by Emma Shuster ‘18
The hit Netflix series “13 Reasons Why” about teen rape, assault, bullying, and suicide has prompted many schools, including Sherwood, to issue warnings to parents.
On March 31, Netflix released “13 Reasons Why,” based on an original story by Jay Asher. The series centers around the suicide of Hannah Baker (Katherine Langford) and focuses on Clay Jensen’s (Dylan Minnette) experience with the tapes Hannah left explaining why she ended her life. Shortly after its release on Netflix, the show became a sensational hit, earning a high level of popularity amongst teens.
MCPS has communicated its concerns about the series. “We want to be proactive with our community and let parents know that students are hearing about this show and watching this show,” MCPS spokesperson Derek Turner said. “It does have some very adult themes that discuss suicide and romanticizes it.”
Sherwood’s letter, sent home May 2 by Principal Bill Gregory, advises parents to monitor changes in their child’s behavior and steer them away from the series. Letters about “13 Reasons Why” were initially sent to parents at North Bethesda Middle School, Julius West Middle School, Herbert Hoover Middle School, and Pyle Middle School, but by May 4, many other high schools sent out letters as well.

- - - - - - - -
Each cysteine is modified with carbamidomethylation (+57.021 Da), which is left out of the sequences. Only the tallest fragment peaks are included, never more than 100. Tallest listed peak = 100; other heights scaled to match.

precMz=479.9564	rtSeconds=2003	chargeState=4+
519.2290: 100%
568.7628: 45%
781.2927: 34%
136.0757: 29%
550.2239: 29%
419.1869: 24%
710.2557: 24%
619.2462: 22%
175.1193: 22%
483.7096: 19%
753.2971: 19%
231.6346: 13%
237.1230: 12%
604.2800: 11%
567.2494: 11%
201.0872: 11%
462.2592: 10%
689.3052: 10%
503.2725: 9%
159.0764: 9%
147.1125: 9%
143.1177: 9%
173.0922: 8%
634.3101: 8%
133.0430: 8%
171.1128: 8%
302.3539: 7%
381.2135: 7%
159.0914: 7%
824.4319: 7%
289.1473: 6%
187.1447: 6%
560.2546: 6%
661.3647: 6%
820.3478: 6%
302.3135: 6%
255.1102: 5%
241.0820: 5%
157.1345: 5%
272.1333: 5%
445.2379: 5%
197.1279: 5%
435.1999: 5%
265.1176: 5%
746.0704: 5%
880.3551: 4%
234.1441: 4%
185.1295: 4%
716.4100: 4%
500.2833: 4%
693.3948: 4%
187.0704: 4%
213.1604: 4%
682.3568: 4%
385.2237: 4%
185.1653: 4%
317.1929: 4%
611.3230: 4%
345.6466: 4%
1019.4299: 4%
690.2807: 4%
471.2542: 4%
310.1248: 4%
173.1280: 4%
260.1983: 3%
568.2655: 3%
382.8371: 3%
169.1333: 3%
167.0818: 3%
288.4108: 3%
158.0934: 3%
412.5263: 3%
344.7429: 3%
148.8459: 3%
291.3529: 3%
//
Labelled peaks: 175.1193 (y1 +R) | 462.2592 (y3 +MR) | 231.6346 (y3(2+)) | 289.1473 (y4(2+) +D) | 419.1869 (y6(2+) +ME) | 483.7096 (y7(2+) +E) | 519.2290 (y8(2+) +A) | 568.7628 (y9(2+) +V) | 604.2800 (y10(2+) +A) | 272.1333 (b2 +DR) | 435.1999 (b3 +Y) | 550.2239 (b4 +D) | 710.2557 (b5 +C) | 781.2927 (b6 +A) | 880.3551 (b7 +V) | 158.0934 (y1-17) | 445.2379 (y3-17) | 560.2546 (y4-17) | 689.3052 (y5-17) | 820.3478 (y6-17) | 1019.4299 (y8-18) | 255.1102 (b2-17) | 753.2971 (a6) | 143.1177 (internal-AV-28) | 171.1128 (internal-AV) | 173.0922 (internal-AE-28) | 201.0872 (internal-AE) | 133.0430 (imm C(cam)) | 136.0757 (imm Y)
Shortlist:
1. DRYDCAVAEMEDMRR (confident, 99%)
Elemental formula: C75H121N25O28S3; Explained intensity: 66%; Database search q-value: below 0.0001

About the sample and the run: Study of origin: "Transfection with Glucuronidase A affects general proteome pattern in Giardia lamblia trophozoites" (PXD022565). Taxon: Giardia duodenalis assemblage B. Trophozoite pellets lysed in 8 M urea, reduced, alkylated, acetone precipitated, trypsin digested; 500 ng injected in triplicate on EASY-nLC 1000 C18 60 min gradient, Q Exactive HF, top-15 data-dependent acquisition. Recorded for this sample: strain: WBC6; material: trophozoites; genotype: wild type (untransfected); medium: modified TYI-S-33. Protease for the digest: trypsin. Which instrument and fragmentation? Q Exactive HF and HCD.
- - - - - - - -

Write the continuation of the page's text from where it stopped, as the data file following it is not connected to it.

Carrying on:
The Sherwood letter states “mental health professionals are concerned that adolescents who watch the series without an adult available to process the themes and their feelings may be more likely to imitate these at-risk behaviors. The National Association of School Psychologists (2017) states, “While many youth are resilient and capable of differentiating between a TV drama and real life, engaging in thoughtful conversations with them about the show is vital. Doing so presents an opportunity to help them process the issues addressed, consider
the consequences of certain choices, and reinforce the message that suicide is not a solution to the problems and that help is available.”
Despite its mature content and messages, the show has gained in popularity and has been renewed for a second season. According to journalist Corey Chichizola, “in response to criticism, Netflix and the folks behind ‘13 Reasons Why’ are including additional content warnings to the series. While two of the show’s more graphic episodes already had these types of warnings, now a lengthy one regarding the series as a whole will be streamed before the first episode. Additionally, according to Deadline, the language and verbiage of existing warnings will be strengthened, as will the message to seek help and resources over at 13ReasonsWhy. info.”
School staff continue to fear that depressed students will keep their problems to themselves rather than seeking help from parents and school officials. Counselors are urging parents to be aware of the mature content their children may be watching and assure them that they are there to listen.
“I personally wish the show never came out. I think for those students who are emotionally fragile and see it without any kind of parental support, it could not be positive. Now that it is out there, I recommend that a student do watch it with their parents,” said counselor Elizabeth Al-Atrash.